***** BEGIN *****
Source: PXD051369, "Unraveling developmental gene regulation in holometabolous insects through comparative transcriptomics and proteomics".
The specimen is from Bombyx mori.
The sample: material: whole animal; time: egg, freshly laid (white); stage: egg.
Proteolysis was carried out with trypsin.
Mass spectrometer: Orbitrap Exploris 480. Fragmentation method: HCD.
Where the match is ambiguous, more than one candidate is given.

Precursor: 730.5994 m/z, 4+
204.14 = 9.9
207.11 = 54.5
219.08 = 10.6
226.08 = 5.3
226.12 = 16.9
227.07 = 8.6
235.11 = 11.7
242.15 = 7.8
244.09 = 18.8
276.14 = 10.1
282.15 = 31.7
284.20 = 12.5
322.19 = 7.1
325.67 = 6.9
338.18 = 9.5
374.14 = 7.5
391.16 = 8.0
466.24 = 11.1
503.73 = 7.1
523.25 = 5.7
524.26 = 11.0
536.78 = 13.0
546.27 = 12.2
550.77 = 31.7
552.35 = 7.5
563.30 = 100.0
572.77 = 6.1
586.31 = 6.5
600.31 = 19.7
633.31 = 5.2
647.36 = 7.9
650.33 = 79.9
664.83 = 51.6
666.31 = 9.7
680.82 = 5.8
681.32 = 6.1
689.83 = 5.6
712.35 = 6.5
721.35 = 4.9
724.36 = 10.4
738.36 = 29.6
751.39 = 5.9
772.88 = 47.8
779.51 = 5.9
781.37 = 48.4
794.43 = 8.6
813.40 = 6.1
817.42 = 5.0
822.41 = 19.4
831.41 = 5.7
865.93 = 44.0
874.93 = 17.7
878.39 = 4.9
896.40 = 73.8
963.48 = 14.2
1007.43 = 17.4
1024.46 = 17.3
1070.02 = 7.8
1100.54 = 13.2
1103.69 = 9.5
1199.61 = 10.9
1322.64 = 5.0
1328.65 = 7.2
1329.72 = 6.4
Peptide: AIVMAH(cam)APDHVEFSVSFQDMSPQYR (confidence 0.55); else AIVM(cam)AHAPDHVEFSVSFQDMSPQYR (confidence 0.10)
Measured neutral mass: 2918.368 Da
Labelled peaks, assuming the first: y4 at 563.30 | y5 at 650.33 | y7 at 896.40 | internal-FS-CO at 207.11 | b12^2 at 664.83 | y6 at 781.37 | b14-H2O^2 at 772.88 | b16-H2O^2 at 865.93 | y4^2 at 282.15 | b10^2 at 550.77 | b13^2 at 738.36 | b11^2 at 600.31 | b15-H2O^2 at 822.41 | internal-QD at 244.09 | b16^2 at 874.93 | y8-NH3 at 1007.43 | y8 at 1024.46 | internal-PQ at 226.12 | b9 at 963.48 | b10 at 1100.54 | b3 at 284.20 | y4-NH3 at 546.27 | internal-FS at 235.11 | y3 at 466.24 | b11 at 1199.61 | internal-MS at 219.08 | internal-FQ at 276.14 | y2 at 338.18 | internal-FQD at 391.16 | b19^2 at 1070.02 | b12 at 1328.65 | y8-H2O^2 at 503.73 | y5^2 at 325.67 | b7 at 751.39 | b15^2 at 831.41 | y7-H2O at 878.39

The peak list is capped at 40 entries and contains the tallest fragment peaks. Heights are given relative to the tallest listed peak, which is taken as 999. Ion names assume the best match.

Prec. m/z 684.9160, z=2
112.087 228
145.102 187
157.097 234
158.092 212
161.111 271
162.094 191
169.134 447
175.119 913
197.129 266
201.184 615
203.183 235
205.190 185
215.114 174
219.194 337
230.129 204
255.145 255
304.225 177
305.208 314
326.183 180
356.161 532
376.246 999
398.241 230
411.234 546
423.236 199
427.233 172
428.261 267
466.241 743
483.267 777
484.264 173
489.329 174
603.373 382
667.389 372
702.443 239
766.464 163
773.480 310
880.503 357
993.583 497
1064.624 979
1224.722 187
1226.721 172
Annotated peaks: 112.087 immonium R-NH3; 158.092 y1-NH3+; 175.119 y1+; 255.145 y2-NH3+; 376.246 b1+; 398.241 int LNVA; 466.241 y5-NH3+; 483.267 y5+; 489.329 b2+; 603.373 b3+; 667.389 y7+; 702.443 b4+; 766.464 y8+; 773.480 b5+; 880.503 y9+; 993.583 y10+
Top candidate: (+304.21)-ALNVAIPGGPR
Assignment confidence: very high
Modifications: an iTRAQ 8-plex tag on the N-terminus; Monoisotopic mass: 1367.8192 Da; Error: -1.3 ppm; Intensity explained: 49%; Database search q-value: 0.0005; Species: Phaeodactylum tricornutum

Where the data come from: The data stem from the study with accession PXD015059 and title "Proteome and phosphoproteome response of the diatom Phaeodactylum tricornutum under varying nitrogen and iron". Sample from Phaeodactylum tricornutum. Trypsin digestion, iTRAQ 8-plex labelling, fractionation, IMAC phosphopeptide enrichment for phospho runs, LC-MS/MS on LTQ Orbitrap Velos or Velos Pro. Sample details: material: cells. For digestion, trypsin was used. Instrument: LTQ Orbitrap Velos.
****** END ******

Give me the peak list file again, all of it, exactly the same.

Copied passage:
Source: PXD051369, "Unraveling developmental gene regulation in holometabolous insects through comparative transcriptomics and proteomics".
The specimen is from Bombyx mori.
The sample: material: whole animal; time: egg, freshly laid (white); stage: egg.
Proteolysis was carried out with trypsin.
Mass spectrometer: Orbitrap Exploris 480. Fragmentation method: HCD.
Where the match is ambiguous, more than one candidate is given.

Precursor: 730.5994 m/z, 4+
204.14 = 9.9
207.11 = 54.5
219.08 = 10.6
226.08 = 5.3
226.12 = 16.9
227.07 = 8.6
235.11 = 11.7
242.15 = 7.8
244.09 = 18.8
276.14 = 10.1
282.15 = 31.7
284.20 = 12.5
322.19 = 7.1
325.67 = 6.9
338.18 = 9.5
374.14 = 7.5
391.16 = 8.0
466.24 = 11.1
503.73 = 7.1
523.25 = 5.7
524.26 = 11.0
536.78 = 13.0
546.27 = 12.2
550.77 = 31.7
552.35 = 7.5
563.30 = 100.0
572.77 = 6.1
586.31 = 6.5
600.31 = 19.7
633.31 = 5.2
647.36 = 7.9
650.33 = 79.9
664.83 = 51.6
666.31 = 9.7
680.82 = 5.8
681.32 = 6.1
689.83 = 5.6
712.35 = 6.5
721.35 = 4.9
724.36 = 10.4
738.36 = 29.6
751.39 = 5.9
772.88 = 47.8
779.51 = 5.9
781.37 = 48.4
794.43 = 8.6
813.40 = 6.1
817.42 = 5.0
822.41 = 19.4
831.41 = 5.7
865.93 = 44.0
874.93 = 17.7
878.39 = 4.9
896.40 = 73.8
963.48 = 14.2
1007.43 = 17.4
1024.46 = 17.3
1070.02 = 7.8
1100.54 = 13.2
1103.69 = 9.5
1199.61 = 10.9
1322.64 = 5.0
1328.65 = 7.2
1329.72 = 6.4
Peptide: AIVMAH(cam)APDHVEFSVSFQDMSPQYR (confidence 0.55); else AIVM(cam)AHAPDHVEFSVSFQDMSPQYR (confidence 0.10)
Measured neutral mass: 2918.368 Da
Labelled peaks, assuming the first: y4 at 563.30 | y5 at 650.33 | y7 at 896.40 | internal-FS-CO at 207.11 | b12^2 at 664.83 | y6 at 781.37 | b14-H2O^2 at 772.88 | b16-H2O^2 at 865.93 | y4^2 at 282.15 | b10^2 at 550.77 | b13^2 at 738.36 | b11^2 at 600.31 | b15-H2O^2 at 822.41 | internal-QD at 244.09 | b16^2 at 874.93 | y8-NH3 at 1007.43 | y8 at 1024.46 | internal-PQ at 226.12 | b9 at 963.48 | b10 at 1100.54 | b3 at 284.20 | y4-NH3 at 546.27 | internal-FS at 235.11 | y3 at 466.24 | b11 at 1199.61 | internal-MS at 219.08 | internal-FQ at 276.14 | y2 at 338.18 | internal-FQD at 391.16 | b19^2 at 1070.02 | b12 at 1328.65 | y8-H2O^2 at 503.73 | y5^2 at 325.67 | b7 at 751.39 | b15^2 at 831.41 | y7-H2O at 878.39

The peak list is capped at 40 entries and contains the tallest fragment peaks. Heights are given relative to the tallest listed peak, which is taken as 999. Ion names assume the best match.

Prec. m/z 684.9160, z=2
112.087 228
145.102 187
157.097 234
158.092 212
161.111 271
162.094 191
169.134 447
175.119 913
197.129 266
201.184 615
203.183 235
205.190 185
215.114 174
219.194 337
230.129 204
255.145 255
304.225 177
305.208 314
326.183 180
356.161 532
376.246 999
398.241 230
411.234 546
423.236 199
427.233 172
428.261 267
466.241 743
483.267 777
484.264 173
489.329 174
603.373 382
667.389 372
702.443 239
766.464 163
773.480 310
880.503 357
993.583 497
1064.624 979
1224.722 187
1226.721 172
Annotated peaks: 112.087 immonium R-NH3; 158.092 y1-NH3+; 175.119 y1+; 255.145 y2-NH3+; 376.246 b1+; 398.241 int LNVA; 466.241 y5-NH3+; 483.267 y5+; 489.329 b2+; 603.373 b3+; 667.389 y7+; 702.443 b4+; 766.464 y8+; 773.480 b5+; 880.503 y9+; 993.583 y10+
Top candidate: (+304.21)-ALNVAIPGGPR
Assignment confidence: very high
Modifications: an iTRAQ 8-plex tag on the N-terminus; Monoisotopic mass: 1367.8192 Da; Error: -1.3 ppm; Intensity explained: 49%; Database search q-value: 0.0005; Species: Phaeodactylum tricornutum

Where the data come from: The data stem from the study with accession PXD015059 and title "Proteome and phosphoproteome response of the diatom Phaeodactylum tricornutum under varying nitrogen and iron". Sample from Phaeodactylum tricornutum. Trypsin digestion, iTRAQ 8-plex labelling, fractionation, IMAC phosphopeptide enrichment for phospho runs, LC-MS/MS on LTQ Orbitrap Velos or Velos Pro. Sample details: material: cells. For digestion, trypsin was used. Instrument: LTQ Orbitrap Velos.